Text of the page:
Profit arises from the demand for a good whose supply is limited. In the 20th century, the supply of intellectual content was limited, and so it was a valuable commodity. Now it’s not, despite the efforts of content providers to keep it so. Information is the cheapest thing in the world; much cheaper than water. The economic thinking that underlies copyright law is deeply disconnected from the real world.

I have looked for demographic data on the economic effects of copyright law and haven’t been able to find anything, so allow me to make an unsubstantiated hypothesis. If anyone knows of some information, please let me know. But here is my thesis: the flow of money from copyright is, on the whole, from the poor to the rich; from the colored to the white; from the female to the male; from the underdeveloped countries to the developed; and from the young to the old. Prove me wrong!

If we are to retain any form of copyright law, we should develop it like the second kind of law I mentioned above, in a gradual and pragmatic way, together with an education process.

One model would be to make copyright law more like patent law. It would be opt-in, so a creator would have to make an application for copyright, which spelled out the reasons for applying copyright in this instance. If the application was successful, a percentage of earnings, say 10%, would go to the regulatory body, thus providing funding for it. This would ensure that copyright is only applied for substantive works, and works where the creator genuinely expects that they will lose more than 10% of their earnings by copying. The copyright would apply for a reasonable period, say 20 years, as is the case with patents.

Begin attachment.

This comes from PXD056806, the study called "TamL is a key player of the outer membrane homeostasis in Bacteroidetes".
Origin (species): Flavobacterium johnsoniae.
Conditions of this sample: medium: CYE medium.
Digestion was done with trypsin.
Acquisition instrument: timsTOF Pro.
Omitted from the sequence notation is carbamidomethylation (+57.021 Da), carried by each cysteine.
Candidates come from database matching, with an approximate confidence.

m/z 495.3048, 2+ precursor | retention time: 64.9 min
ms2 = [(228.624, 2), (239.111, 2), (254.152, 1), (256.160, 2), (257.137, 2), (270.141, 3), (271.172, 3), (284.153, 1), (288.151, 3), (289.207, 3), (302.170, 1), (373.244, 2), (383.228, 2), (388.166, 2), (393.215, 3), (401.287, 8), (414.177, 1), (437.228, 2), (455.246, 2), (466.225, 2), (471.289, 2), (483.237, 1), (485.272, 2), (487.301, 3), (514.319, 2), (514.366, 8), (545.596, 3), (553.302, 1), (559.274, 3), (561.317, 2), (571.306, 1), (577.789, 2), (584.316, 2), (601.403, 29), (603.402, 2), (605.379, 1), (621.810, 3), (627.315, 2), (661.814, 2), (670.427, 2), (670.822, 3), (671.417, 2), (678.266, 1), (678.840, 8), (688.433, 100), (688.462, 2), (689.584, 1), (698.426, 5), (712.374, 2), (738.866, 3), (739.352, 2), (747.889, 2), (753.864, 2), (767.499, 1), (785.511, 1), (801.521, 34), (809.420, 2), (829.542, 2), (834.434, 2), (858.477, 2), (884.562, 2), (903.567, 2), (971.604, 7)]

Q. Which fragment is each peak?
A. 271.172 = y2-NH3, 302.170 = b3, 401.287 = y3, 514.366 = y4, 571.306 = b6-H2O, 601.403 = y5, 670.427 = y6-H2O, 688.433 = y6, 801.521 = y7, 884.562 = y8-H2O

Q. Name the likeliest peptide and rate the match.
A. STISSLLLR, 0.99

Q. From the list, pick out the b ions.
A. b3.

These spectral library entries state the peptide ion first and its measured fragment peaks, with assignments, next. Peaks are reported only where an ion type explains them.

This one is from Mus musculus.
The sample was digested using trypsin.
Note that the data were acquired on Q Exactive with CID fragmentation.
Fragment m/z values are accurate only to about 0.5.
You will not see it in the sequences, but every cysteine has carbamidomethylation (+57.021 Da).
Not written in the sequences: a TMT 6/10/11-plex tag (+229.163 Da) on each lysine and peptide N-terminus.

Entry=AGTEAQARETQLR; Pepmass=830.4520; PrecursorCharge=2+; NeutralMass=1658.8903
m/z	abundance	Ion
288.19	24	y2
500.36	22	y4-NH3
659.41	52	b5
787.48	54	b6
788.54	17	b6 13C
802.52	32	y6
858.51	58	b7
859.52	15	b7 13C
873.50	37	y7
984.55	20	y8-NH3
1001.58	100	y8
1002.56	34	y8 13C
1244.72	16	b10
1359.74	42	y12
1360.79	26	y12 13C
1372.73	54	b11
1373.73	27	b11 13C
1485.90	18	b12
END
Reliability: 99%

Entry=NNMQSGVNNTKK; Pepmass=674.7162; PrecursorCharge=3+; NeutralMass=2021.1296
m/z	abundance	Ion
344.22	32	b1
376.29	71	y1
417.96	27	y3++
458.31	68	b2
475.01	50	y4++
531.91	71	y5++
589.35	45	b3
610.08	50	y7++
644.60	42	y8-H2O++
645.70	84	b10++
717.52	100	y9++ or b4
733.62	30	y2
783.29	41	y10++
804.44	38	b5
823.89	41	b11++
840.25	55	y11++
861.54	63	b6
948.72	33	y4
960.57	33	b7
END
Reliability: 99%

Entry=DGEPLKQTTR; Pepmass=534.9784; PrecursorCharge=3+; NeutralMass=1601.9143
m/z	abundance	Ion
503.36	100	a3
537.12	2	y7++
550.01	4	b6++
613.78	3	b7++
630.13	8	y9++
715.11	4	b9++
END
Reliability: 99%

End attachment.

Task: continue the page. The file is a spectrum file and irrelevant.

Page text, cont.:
As long as humans have existed, they have created. The first signs of human creative activity are nearly 100,000 years old. Creativity is an expression of the human spirit: it doesn’t belong to capitalism. No matter what you do, people will create. People all over the world are creating, writing, painting, playing music, and they couldn’t care less about copyright. Copyright law is not about fostering creativity. It is about keeping alive an economic order based on 20th century technology, which ensures that a small circle of the rich get the bulk of the economic gain from creative activity.

What about Buddhism?

You’d think that it wouldn’t need stating, but evidently it does: Buddhism is about letting go, copyright is about holding on.

Even if we can accept a case for certain forms of copyright in certain spheres of life, how should that apply to Buddhism? After all, Buddhism not merely survived, but flourished for thousands of years before copyright came on the picture. Perhaps some historical perspective is in order.

The first question, which can be dealt with swiftly, is whether copying is stealing under the Buddhist precepts. The answer is no. Stealing in Buddhism requires that the owner be deprived of something. Copying is not taking. You could argue that the creator is indirectly deprived of income, but that is irrelevant. There are plenty of ways to indirectly deprive someone of income; I could set up a rival business, for example. I might even do that out of malice, to deliberately harm you. That may not be a nice thing to do, it might even be illegal, but it has nothing to do with stealing. Of course, breaking copyright is against the law, which is a separate matter; but it is not breaking precepts.